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This is by far the most unique project I've ever undertaken. A couple of years ago my friend Rob, who is a big fan of old-school horror and sci-fi, regaled me with a tale of an independent sculptor who had undertaken the task of producing a limited run of Rod Serling heads to be attached to generic dolls. I'm fuzzy on the details (it was a while ago, and there was beer involved), but the story goes something like fans of Serling had wanted a collectible to be made, but Serling's widow wouldn't license the likeness rights. So came into being this rare collectible.
Rob, being the fan that he is, scored himself one of these heads. Off and on for the last couple of years, he has asked me if I'd be interested in painting it, but we never really connected to get it rolling until a couple of weeks ago.
So, there I was... gingerly disrobing a Rod Serling doll (not my finest moment in history) and trying to figure out how I was going to go about this. The first challenge is that exceptionally few color photos of this man actually exist. After a few hours of google-fu, I was able to find the following page:
custom Twilight Zone sixth scale Rod Serling action figure - Another Pop Culture Collectible Review by Michael Crawford, Captain Toy
Which was awesome, because as we all know, seeing a painted example of what you're working on makes things vastly easier. However, I wasn't totally thrilled with the sample, due to the lack of any shading or highlighting to speak of. It also put to bed a question that had been running through my mind, which was, "On a model this big, how much will the natural light take care of shadows and highlights that I would normally create through paint?" and the answer turned out to be, "not much". The major parts of the model look passable enough with a flat color, but there's a lot of subtle detail that adds oodles of personality - such as laugh lines and wrinkles - that don't come out very well, and I think the overall result suffers greatly for it.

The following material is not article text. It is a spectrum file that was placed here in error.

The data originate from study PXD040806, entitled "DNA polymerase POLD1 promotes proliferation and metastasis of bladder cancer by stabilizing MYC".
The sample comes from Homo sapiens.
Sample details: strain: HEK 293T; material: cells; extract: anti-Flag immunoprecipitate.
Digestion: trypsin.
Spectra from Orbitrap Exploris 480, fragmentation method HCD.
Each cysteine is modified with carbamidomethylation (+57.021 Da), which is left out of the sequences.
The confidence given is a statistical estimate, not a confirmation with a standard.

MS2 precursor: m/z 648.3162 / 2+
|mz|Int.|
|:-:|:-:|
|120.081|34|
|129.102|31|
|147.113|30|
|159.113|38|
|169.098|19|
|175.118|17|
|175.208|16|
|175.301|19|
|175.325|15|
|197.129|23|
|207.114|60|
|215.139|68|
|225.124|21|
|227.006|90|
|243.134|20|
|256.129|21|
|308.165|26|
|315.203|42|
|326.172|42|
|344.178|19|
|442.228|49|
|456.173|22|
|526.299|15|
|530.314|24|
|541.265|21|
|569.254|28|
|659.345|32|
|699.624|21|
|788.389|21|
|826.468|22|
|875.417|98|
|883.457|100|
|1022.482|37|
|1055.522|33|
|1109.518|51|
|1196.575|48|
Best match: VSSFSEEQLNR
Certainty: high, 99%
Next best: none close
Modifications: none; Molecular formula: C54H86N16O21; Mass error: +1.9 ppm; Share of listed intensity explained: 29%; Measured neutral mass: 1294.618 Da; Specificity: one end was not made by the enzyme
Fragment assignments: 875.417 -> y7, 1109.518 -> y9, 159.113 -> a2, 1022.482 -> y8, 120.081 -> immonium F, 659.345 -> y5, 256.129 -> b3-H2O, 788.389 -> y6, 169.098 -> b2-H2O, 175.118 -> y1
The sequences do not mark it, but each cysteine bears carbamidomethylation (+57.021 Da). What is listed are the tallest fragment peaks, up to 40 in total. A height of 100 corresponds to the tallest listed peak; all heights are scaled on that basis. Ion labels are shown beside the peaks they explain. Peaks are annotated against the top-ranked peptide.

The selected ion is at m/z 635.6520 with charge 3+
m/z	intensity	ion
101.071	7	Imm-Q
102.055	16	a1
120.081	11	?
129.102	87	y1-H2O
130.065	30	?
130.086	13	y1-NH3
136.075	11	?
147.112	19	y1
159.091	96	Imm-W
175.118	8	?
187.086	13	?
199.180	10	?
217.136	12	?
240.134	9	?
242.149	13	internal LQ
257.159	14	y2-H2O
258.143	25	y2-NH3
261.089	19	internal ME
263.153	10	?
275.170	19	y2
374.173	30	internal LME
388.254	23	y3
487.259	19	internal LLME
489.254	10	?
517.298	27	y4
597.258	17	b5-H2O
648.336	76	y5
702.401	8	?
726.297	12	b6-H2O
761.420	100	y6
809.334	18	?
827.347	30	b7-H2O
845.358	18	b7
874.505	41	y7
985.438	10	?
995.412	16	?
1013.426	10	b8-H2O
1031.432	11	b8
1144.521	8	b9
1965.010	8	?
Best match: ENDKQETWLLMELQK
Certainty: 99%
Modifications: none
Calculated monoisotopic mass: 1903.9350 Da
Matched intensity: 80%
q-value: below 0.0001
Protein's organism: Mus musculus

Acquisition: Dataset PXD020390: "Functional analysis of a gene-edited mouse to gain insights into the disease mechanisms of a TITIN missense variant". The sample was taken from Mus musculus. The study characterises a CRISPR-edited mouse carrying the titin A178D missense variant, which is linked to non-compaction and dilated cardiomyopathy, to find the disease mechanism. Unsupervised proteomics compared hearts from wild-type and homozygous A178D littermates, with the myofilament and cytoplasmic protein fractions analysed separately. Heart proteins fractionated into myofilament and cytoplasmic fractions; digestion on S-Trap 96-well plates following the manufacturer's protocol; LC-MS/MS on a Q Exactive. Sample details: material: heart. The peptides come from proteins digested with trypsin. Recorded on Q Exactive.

I can see what the painter was going for with the hairline -trying to soften the transition between skin and hair, but I don't think the execution was horribly effective. I'll be trying a similar effect, but mostly using washes and some very subtle blending.
Anyway, it didn't feel right to be making any progress on this without sharing it with my favorite gamer community. So here are my photos so far:
Here's the base model, prior to priming (taken with my phone, so the quality isn't great)
Here he is after the flesh basecoat and wash, and the eyes painted white
And here's the beginning of the flesh highlights. This is just the first round. There will probably be another highlight of Elf Flesh to pick out the major areas, but that's as far as I'm likely to go with the flesh.
Comments and criticism welcome as always!
Great start to a very intimidating project. I like the more subtle look in pic 3 and think the small lines and wrinkles will show up fine without pushing too much shadow into them.
Are you using acrylics on it? I assume so and hope they adhere well and not rub off at the slightest touch. Maybe test an aread on top of the head or somewhere not noticeable. When painting that type of plasticized latex I have always had better luck with flat enamels.
Keep the pics coming - I am quite the fan of his old shows!!!
Thanks for the comments so far. I made more progress on the flesh yesterday - about double what is in the last photo up there. After I get this layer of flesh done, I'll probably tackle the eyes before moving on. I'm reaonably intimidated by the eyes, since no matter what else I do with the model, if I screw up the eyes I'll have to start over.
The head itself fits on a 12" doll, so the head is quite a bit bigger than what I'm used to painting.
I'm using standard acrylics and primers for this. The head seems to be cast out of resin or something similar, so it holds the paint and the primer pretty well. I did a few tests on it before I got started just to be sure. So far I'm sticking to basic colors, so Tallarn Flesh base, Flesh Wash, and this first layer is being done with pure Dwarf Flesh. After I finish the eyes, I'll go back and do a subtle set of highlights with Elf Flesh before moving on to the hair. It is fun seeing how much it starts to resemble him more as I get more of it finished.
After some conversations with the owner of this model, he asked that I do the eyes similar to the link I posted, so that he appears to be looking slightly up.
I think I'm calling the flesh done. I went in and added a lot of subtle highlighting which, sadly, doesn't represent horribly well in these photos. I'm hesitant to do more though, for fear of him starting to look... painted... if that makes sense.
Anyway, here he is. I'm about out of excuses to keep from painting the eyes.
Getting eager to finish him so I can start on my Dystopian Wars fleet.